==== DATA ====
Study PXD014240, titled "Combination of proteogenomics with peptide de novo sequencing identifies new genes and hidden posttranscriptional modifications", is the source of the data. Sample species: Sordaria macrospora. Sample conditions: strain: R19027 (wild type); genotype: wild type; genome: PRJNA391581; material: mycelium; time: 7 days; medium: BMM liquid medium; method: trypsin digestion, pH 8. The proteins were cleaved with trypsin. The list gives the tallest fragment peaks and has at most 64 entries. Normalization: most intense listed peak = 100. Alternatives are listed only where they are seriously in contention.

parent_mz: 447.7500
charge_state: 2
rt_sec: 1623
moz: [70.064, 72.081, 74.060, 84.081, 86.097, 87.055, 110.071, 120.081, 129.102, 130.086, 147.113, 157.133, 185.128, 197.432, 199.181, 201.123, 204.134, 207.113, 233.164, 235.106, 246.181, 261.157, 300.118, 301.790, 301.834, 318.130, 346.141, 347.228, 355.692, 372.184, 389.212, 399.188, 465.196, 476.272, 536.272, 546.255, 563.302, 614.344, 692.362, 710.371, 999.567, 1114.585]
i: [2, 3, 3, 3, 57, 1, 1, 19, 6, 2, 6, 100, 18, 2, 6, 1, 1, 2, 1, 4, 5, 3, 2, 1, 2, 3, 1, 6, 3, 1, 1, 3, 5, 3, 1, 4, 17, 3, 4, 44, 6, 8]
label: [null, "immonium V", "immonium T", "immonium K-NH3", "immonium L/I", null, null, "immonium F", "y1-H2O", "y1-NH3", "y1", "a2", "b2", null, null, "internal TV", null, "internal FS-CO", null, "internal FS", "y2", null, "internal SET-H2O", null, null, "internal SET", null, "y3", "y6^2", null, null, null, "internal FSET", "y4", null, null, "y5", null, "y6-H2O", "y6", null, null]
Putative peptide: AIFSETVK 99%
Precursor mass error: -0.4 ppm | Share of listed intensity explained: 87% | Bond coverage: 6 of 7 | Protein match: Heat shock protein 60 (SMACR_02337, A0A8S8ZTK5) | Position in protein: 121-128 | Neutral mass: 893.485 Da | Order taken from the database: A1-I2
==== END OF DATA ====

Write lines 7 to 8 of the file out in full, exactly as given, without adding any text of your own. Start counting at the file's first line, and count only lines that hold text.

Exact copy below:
label: [null, "immonium V", "immonium T", "immonium K-NH3", "immonium L/I", null, null, "immonium F", "y1-H2O", "y1-NH3", "y1", "a2", "b2", null, null, "internal TV", null, "internal FS-CO", null, "internal FS", "y2", null, "internal SET-H2O", null, null, "internal SET", null, "y3", "y6^2", null, null, null, "internal FSET", "y4", null, null, "y5", null, "y6-H2O", "y6", null, null]
Putative peptide: AIFSETVK 99%